Is the international tax system working for low-income countries? Weekly Compass, No. 177, 31 January 2014
Creating a fairer international tax system was a central ambition that came out of the G8 and G20 meetings in 2013. Yet several questions remain about how this rhetoric will be translated into reality. Do poorer nations have the resources and capacity to benefit from these initiatives? What more can low-income countries do themselves to create national tax systems that are more efficient, effective and fair? The latest Rapid Response Briefing from the Institute of Development Studies looks at how the agenda of trade, tax compliance and transparency moved from the margins to the mainstream agenda and whether the G8 and G20 have the political will to drive through these proposed changes.
Blending finance for infrastructure and low-carbon development. Weekly Compass, No. 176, 24 January 2014
Blended finance is an innovative approach to development finance and aims to achieve a number of objectives that can potentially trigger an increase in private investment. The latest topic guide from ODI, Evidence on Demand and DfID provides an overview of the theory and practice of blended finance for infrastructure and low-carbon development. The guide’s objective is threefold: to define and provide the theory and rationale behind blending, to highlight key considerations for donors and development finance institutions of blended finance, and to illustrate how blending occurs in practice.
Developmental regimes and the international system. Weekly Compass, No. 175, 17 January 2014
A number of recent studies have drawn attention to the many incentives arising in the international system that encourage elite behaviours harmful to national development, particularly in failing regimes. Relatively little has been written about how international factors affect the incentives of regimes trying to sustain processes of national development. This policy brief from Africa Power and Politics (APPP) and Tracking Development addresses that gap, distinguishing two categories of country: those such as Ethiopia and Rwanda where developmental regimes seem to be emerging and those such as Ghana and Kenya whose regimes show potential but seem regularly to fall at the last hurdle. A working paper by the same authors looks at how the international system hinders the consolidation of developmental regimes in Africa, beginning with the question of what should count as a developmental regime in the contemporary African context.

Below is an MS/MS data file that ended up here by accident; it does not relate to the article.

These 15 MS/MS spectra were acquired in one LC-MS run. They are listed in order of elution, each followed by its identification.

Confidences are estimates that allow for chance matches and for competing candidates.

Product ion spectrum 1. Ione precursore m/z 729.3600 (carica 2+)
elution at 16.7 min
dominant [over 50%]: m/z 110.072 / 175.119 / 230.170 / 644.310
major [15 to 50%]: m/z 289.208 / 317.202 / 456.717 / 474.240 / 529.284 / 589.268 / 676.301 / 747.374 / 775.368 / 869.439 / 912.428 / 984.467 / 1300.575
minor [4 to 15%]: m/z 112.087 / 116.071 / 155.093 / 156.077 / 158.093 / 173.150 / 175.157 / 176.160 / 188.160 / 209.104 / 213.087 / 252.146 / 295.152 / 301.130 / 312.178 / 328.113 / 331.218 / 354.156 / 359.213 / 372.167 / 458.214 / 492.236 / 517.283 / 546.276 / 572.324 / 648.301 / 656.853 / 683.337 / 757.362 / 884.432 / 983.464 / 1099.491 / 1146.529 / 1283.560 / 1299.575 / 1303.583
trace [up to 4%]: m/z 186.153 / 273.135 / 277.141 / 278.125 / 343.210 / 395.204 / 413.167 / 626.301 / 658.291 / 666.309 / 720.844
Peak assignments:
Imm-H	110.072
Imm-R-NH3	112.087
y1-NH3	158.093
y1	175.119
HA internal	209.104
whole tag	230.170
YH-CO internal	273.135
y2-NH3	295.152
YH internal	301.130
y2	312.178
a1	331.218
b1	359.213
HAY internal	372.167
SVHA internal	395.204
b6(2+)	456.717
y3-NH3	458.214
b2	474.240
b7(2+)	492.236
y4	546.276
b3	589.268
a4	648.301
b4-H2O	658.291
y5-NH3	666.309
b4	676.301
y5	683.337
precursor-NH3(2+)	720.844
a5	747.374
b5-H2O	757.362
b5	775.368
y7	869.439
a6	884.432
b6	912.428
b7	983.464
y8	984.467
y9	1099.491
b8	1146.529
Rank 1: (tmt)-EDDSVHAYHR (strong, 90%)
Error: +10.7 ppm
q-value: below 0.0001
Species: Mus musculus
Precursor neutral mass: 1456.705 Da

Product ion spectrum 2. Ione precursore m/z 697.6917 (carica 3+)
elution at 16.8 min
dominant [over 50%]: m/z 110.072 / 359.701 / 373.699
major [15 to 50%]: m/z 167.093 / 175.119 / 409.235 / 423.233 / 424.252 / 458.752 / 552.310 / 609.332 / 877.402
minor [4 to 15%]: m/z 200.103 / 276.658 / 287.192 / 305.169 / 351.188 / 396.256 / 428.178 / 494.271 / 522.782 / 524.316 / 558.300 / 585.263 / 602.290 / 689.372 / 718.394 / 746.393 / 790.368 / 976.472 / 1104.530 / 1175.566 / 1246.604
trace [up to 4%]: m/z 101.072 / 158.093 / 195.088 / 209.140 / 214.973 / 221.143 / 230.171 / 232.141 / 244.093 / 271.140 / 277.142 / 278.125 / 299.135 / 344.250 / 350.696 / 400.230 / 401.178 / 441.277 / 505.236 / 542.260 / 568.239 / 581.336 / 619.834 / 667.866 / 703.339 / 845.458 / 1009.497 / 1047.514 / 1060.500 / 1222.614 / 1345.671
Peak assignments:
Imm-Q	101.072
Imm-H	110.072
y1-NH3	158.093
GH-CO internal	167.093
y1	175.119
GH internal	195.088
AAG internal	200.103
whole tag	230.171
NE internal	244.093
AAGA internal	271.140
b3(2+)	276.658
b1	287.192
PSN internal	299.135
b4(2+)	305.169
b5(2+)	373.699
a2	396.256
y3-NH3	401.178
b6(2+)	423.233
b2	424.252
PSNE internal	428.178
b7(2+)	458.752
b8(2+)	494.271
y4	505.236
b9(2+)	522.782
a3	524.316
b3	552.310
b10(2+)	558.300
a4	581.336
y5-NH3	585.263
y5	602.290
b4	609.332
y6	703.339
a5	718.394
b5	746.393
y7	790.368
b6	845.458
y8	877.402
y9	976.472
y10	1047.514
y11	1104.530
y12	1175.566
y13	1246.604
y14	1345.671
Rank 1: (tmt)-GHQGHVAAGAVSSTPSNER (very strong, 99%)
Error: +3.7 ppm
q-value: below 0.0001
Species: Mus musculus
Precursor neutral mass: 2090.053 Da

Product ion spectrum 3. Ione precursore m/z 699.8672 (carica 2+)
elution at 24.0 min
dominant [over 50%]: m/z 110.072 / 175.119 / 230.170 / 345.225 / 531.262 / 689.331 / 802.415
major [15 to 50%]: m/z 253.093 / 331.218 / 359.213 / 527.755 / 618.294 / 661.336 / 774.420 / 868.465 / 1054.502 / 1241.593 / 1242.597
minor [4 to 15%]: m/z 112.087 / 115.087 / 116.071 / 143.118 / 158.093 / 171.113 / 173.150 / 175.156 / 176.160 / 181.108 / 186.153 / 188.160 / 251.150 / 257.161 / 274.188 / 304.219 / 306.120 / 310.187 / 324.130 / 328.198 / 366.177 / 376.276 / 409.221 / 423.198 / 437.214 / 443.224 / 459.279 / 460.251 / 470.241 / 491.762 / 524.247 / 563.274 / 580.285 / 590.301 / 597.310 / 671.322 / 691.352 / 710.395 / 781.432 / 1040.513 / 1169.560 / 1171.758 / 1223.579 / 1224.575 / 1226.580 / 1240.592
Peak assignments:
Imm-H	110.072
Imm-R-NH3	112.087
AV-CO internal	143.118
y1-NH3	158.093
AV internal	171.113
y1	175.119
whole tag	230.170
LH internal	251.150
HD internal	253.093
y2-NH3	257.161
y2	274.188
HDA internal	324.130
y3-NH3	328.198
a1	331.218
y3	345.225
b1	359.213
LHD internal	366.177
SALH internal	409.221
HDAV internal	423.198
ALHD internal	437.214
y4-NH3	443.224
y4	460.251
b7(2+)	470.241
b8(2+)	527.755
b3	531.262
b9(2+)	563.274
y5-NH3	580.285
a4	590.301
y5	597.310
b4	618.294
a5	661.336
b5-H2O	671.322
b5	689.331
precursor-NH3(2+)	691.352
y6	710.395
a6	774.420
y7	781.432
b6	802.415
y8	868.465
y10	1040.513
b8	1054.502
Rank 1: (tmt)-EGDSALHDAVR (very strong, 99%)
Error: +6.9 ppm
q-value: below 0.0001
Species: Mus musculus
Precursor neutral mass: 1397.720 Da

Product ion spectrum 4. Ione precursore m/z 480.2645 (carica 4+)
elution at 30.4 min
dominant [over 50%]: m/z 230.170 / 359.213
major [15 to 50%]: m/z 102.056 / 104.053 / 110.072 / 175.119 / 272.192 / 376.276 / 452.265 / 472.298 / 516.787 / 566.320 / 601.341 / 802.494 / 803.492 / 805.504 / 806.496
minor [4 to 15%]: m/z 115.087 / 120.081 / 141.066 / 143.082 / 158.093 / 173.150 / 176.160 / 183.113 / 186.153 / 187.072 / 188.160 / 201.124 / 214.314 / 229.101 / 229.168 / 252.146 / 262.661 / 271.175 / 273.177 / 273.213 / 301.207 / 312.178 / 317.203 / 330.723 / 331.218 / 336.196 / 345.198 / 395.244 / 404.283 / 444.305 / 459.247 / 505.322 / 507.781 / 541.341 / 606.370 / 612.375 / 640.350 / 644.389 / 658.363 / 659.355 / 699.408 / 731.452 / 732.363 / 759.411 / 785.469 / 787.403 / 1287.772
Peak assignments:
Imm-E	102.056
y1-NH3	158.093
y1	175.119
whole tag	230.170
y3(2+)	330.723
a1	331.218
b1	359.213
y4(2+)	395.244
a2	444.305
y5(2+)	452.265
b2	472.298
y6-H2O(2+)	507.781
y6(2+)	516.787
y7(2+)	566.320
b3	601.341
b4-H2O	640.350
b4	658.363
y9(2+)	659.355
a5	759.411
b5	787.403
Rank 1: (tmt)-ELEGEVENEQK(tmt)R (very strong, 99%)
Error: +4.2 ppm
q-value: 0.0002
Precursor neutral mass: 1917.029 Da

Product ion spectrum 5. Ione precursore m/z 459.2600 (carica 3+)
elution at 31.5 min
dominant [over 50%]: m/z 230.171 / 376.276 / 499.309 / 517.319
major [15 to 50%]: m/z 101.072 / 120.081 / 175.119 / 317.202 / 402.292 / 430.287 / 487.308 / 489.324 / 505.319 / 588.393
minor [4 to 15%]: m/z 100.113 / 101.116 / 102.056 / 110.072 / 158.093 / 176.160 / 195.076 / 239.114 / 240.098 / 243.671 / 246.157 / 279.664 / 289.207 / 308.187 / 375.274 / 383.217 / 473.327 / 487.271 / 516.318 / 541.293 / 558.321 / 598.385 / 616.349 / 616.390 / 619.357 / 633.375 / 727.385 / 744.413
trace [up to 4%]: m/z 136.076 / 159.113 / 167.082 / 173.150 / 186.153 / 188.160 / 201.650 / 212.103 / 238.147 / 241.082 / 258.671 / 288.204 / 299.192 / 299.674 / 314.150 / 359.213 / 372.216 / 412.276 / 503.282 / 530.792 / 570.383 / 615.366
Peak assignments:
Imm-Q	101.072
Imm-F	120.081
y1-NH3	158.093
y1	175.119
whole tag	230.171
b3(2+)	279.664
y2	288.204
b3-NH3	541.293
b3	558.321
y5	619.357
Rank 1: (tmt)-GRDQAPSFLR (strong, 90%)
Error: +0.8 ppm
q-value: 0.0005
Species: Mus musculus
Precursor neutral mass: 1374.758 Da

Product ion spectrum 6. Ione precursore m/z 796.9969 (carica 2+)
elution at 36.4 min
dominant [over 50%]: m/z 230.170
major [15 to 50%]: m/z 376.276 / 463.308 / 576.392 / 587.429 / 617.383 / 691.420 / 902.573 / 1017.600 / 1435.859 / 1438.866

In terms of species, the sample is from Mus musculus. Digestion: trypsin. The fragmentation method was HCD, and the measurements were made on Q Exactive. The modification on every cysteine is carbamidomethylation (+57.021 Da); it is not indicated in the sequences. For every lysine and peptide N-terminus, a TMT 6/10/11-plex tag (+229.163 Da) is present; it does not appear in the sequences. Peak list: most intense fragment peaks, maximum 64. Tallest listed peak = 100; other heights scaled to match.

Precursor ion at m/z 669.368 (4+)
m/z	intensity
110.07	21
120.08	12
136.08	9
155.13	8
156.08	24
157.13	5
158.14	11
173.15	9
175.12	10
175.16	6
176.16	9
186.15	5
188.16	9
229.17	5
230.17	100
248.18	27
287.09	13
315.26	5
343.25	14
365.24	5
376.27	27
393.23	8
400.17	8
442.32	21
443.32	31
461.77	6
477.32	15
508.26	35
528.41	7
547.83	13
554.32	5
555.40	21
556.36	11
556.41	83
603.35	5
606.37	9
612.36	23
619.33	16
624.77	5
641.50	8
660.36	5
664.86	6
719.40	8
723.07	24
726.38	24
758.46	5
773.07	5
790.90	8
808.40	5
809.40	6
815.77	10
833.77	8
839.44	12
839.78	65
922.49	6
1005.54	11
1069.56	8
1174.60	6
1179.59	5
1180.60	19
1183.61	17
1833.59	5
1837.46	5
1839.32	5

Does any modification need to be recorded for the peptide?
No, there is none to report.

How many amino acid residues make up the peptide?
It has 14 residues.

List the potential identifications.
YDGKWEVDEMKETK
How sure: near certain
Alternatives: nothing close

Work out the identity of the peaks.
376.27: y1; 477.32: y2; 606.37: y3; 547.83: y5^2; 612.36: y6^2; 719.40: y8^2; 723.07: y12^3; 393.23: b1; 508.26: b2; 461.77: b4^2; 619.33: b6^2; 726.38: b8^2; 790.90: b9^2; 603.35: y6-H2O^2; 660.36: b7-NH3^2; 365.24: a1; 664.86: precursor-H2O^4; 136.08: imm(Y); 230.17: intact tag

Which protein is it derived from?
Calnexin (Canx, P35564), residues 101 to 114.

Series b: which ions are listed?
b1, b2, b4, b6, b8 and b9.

A question of leadership?: Challenges for Africa-EU relations in 2014. Weekly Compass, No. 174, 10 January 2014
This year is a key year for Africa-EU relations. ECDPM’s annual “Challenges Paper” pinpoints the challenges for Africa-EU relations in several areas: EU institutions and development cooperation; cooperation on key issues such as food security, peace and security and migration; and economic concerns including regional integration. The paper then looks at the AU-EU partnership of the future and considers the post-2015 development framework. It concludes by suggesting three priority items for the agenda of the Africa-EU Summit in April where the two continents will renegotiate the terms of the Joint Africa-EU Strategy: an open discussion about the Arab Spring and its consequences for the relationship; formulating an EU-AU position on the goals and financing of the post-2015 development agenda; and agriculture. The paper also says one of the the biggest challenges is to identify appropriate leadership on both sides to take ownership to make the process work over time. The paper was preceded by a series of blogs.